While on our way to a serious shopping day at the infamous Grand Bazaar in Istanbul, Turkey, a large, ceramic, intricately-painted fish in the window of a gallery caught my eye. I drew my two travel companions inside for a quick look.
And thus we entered into one of those unexpected experiences you have in the import-export craft business. It’s a world full of interaction and surprise. You enjoy the hunt for the right products, haggling to get the right price, and the income from selling back in the U.S., online…or wherever you offload your goods.
I have used import-export to fund my travels to Latin America and Africa throughout my working life. Now that I’m retired, I’m getting into it more deeply. This was my first trip to Turkey, and I was looking forward to purchasing a wealth of good quality crafts and antique items.
Very quickly the owner of the gallery in Istanbul, Savas Oz, understood we were more than just curious tourists. We gave him our business cards while showing interest in unusual pieces. My companions—long-time importers on their sixth visit to Istanbul—carry with them pictures of previous purchases so they can demonstrate the kinds of things they are interested in seeing.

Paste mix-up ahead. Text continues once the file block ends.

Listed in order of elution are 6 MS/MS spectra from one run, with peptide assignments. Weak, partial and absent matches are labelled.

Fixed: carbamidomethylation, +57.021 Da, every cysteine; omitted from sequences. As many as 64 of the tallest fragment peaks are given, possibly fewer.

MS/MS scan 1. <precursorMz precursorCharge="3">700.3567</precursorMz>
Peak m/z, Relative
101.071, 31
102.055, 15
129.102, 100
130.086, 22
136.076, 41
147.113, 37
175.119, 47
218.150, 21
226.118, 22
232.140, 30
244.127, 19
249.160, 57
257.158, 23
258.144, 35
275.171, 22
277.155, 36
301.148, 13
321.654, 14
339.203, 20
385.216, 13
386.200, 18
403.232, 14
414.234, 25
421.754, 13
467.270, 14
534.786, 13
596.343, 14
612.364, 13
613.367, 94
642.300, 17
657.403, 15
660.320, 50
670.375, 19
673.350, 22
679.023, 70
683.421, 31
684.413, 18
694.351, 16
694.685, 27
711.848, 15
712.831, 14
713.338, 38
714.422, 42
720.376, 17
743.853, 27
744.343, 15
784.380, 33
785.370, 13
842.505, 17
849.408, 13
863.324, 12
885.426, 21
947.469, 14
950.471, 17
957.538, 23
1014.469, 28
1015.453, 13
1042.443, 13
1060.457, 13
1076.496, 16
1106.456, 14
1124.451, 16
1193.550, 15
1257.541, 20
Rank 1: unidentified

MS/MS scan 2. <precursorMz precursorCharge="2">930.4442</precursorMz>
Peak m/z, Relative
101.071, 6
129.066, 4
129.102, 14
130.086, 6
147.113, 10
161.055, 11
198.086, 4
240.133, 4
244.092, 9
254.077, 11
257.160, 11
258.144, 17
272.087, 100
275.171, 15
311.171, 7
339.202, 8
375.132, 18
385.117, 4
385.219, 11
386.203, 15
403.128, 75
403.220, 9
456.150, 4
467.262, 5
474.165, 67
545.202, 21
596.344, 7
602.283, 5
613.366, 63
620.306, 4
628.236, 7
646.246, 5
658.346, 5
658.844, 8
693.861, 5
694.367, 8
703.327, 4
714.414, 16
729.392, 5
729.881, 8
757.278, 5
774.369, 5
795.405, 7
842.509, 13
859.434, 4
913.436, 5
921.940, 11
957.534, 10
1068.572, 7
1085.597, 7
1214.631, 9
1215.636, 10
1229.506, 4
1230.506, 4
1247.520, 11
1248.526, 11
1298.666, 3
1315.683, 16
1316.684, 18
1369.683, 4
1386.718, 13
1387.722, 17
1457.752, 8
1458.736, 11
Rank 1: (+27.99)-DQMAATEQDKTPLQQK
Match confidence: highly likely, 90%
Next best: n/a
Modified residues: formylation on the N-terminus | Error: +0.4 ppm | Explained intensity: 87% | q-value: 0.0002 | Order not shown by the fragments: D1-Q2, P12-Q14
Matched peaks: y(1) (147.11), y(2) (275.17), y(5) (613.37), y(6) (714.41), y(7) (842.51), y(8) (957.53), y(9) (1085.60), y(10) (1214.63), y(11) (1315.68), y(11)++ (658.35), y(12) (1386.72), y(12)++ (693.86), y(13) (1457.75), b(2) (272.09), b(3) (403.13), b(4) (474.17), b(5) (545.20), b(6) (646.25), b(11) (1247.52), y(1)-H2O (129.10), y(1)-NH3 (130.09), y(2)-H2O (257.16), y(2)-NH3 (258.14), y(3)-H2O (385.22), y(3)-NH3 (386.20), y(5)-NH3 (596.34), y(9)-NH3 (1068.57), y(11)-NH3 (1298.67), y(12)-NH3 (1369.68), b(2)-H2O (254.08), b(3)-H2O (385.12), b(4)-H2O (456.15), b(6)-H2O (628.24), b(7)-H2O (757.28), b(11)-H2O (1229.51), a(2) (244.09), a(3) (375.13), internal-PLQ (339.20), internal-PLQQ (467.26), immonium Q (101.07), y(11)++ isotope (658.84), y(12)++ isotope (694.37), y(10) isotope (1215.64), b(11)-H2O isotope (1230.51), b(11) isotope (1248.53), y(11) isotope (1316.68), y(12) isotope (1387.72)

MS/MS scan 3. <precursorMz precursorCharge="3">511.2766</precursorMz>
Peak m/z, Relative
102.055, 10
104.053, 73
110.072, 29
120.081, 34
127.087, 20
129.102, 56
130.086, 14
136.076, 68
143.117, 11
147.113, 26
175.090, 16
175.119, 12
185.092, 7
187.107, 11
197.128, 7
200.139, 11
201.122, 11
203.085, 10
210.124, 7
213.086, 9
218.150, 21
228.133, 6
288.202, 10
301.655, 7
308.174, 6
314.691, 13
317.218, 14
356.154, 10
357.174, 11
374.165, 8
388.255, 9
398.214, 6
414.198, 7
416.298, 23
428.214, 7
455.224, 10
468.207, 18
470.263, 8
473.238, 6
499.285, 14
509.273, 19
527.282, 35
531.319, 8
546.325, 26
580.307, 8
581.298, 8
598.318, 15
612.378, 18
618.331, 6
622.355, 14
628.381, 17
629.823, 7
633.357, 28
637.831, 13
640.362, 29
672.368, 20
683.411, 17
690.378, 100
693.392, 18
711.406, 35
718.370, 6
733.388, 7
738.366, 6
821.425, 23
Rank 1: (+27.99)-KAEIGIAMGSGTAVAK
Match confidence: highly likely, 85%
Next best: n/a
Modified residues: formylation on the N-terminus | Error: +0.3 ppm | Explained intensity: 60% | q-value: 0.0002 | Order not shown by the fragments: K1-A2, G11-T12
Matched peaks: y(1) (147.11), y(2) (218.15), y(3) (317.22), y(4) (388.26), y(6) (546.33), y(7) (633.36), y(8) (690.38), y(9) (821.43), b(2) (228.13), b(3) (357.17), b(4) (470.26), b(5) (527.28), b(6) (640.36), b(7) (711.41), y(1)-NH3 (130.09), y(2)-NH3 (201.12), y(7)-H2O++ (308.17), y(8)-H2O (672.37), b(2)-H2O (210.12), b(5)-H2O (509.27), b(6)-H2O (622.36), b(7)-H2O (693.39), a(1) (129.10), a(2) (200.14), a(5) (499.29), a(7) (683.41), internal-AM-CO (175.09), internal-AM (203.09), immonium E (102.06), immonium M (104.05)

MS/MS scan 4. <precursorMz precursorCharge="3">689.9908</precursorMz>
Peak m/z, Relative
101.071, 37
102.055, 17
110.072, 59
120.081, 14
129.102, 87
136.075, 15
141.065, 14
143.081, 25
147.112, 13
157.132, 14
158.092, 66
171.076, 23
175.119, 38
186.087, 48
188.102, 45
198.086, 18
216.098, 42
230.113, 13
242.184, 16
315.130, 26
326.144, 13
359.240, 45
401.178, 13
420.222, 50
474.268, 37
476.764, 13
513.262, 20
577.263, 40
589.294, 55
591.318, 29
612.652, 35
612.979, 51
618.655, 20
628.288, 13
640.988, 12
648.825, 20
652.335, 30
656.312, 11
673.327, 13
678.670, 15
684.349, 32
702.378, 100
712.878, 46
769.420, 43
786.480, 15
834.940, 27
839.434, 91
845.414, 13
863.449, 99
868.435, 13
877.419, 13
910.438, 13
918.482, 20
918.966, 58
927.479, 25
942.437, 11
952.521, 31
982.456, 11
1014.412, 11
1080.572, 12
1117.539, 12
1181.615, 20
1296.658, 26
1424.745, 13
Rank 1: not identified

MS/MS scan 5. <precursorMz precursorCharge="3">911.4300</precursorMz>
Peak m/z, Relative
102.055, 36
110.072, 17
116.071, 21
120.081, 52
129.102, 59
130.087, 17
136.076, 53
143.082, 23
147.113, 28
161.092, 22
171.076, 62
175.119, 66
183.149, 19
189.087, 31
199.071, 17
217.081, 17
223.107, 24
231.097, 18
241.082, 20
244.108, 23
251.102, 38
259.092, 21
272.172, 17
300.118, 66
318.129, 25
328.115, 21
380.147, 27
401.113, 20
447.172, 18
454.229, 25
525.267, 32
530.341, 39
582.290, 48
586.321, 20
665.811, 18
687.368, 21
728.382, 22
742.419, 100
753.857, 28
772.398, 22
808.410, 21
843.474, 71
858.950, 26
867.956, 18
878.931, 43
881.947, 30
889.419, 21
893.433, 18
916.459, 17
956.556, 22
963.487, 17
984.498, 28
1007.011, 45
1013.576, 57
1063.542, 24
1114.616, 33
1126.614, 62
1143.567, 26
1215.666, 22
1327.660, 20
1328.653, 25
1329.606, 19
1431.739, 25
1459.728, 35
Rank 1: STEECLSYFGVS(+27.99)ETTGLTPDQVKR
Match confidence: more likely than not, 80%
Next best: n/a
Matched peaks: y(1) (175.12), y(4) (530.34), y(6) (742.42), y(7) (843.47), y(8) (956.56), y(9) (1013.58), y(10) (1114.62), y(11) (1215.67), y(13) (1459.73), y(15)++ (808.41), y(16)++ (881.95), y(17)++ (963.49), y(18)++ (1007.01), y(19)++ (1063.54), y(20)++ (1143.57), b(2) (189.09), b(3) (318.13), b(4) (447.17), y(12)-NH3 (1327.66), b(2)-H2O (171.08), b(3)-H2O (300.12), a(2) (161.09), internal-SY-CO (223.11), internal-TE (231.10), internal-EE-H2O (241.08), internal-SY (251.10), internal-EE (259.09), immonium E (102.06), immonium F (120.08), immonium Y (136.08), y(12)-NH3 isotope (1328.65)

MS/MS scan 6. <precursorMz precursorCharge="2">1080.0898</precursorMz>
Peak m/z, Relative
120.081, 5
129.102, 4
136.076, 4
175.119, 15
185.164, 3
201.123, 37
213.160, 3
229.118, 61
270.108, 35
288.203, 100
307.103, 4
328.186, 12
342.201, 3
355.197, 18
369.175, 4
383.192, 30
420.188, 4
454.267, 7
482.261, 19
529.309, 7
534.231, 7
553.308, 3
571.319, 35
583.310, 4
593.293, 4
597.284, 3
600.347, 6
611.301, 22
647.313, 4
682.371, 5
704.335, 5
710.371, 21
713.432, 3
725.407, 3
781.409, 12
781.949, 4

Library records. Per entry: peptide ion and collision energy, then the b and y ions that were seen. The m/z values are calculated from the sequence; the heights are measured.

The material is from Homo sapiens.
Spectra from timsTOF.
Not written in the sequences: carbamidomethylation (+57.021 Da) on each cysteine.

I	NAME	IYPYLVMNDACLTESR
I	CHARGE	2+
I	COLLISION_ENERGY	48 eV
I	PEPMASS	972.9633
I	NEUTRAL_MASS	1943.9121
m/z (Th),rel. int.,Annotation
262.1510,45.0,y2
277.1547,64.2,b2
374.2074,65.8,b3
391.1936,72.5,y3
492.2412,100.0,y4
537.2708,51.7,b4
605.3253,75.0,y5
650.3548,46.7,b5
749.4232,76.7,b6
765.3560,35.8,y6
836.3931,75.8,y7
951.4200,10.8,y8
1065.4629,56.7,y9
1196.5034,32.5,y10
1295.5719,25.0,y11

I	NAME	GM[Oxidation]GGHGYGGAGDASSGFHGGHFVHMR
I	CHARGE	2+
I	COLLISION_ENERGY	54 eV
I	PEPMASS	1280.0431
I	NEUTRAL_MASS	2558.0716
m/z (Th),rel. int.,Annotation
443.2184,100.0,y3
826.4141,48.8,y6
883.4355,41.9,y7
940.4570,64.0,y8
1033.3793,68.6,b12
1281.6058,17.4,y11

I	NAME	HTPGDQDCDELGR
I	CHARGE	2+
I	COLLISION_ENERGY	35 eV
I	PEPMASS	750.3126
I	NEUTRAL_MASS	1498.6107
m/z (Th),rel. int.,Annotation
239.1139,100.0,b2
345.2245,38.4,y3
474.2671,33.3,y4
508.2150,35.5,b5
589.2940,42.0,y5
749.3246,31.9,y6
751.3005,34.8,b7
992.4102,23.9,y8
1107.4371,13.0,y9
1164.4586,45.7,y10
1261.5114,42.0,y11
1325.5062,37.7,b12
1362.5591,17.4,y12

This is an excellent tactic, especially when language is an issue. It’s also important to make a good connection with craft sellers by falling in with their traditions. Trade is carried out more slowly in other countries than it might be in the U.S. Savas served us tea in the little glasses along with sugar cubes and a tiny spoon.
Two hours later, with our selections of brides’ vests elaborately covered with metal pieces, seashells, and tassels…wedding hats similarly decorated…several antique textile pieces…and a camel saddle bag, we were ready to negotiate price.
We left Savas, to head for the Grand Bazaar, where I bought tent decorations…long valances with fabrics woven and embroidered and tassels hanging down…decorative hangings…yarn…and beads. They will sell to designers for several hundred dollars each.
There were other good items too. Some of these tribal textiles are quite different than the new woven textiles, beaded jewelry, baskets, and copper I’ve been successfully selling thus far from countries such as Guatemala, Peru, Mexico, and Tanzania. These textiles are one-of-a-kind antiques. Their prices will be significantly higher—four or five times their cost—and will be purchased by people who know and appreciate their value.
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